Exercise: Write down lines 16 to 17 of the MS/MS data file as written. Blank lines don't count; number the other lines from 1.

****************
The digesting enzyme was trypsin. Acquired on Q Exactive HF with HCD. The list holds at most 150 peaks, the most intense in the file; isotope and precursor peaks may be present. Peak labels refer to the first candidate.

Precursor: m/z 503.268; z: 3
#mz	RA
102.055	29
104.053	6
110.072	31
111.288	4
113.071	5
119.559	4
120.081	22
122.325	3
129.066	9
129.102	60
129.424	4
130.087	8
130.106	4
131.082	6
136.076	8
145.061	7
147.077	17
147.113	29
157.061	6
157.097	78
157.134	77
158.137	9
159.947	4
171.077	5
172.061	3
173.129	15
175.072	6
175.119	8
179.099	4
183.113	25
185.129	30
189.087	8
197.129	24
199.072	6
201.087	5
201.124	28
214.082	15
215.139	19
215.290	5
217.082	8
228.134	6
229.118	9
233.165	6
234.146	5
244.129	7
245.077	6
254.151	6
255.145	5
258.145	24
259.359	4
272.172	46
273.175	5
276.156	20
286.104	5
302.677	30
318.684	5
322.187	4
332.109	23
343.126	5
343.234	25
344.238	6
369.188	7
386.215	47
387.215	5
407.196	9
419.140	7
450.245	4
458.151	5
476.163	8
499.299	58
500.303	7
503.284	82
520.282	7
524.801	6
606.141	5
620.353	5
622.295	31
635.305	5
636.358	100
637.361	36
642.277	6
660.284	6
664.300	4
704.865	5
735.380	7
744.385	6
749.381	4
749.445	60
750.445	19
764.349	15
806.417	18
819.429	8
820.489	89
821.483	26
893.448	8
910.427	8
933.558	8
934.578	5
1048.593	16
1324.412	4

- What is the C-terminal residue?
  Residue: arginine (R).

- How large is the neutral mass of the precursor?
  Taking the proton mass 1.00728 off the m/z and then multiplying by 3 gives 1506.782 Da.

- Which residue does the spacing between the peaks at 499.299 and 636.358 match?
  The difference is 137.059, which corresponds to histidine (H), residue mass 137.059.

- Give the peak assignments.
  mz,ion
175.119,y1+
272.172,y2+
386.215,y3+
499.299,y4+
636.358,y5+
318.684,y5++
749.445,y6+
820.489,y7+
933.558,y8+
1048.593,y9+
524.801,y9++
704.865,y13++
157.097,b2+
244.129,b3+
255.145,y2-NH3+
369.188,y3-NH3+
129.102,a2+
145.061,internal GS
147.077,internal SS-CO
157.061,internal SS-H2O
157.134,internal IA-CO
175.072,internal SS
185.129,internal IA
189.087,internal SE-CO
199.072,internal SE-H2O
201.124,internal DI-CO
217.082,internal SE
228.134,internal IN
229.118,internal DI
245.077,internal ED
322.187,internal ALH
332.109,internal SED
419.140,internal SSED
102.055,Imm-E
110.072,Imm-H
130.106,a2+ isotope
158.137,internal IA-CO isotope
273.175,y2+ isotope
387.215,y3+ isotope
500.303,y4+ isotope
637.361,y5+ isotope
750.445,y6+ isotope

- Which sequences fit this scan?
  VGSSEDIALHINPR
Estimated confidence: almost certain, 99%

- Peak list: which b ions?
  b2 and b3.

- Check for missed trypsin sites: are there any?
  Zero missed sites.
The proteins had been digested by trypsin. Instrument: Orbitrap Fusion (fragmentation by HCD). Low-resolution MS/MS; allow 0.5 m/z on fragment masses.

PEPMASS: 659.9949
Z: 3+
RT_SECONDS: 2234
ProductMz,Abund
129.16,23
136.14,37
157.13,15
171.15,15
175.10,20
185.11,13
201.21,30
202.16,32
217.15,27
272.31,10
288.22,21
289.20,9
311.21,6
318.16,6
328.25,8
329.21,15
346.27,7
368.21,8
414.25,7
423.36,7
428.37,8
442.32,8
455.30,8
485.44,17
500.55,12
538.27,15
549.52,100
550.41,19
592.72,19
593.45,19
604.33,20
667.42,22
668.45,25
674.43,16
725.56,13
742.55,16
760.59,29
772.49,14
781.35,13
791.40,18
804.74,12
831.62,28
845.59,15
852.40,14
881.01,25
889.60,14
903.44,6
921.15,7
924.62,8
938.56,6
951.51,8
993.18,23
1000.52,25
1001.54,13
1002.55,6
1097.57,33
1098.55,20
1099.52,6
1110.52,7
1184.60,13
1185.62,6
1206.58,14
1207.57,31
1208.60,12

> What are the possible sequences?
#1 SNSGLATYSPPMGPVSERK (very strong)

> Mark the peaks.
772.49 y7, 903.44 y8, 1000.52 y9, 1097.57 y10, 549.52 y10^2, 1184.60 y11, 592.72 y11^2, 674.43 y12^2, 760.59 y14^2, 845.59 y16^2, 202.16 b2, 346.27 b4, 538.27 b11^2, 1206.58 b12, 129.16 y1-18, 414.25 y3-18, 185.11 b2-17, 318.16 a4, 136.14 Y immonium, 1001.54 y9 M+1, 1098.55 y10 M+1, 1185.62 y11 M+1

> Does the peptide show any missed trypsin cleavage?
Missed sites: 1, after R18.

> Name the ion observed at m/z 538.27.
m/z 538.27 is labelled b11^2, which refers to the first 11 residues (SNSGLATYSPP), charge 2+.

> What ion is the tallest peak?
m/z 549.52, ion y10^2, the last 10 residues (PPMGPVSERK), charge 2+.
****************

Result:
130.106	4
131.082	6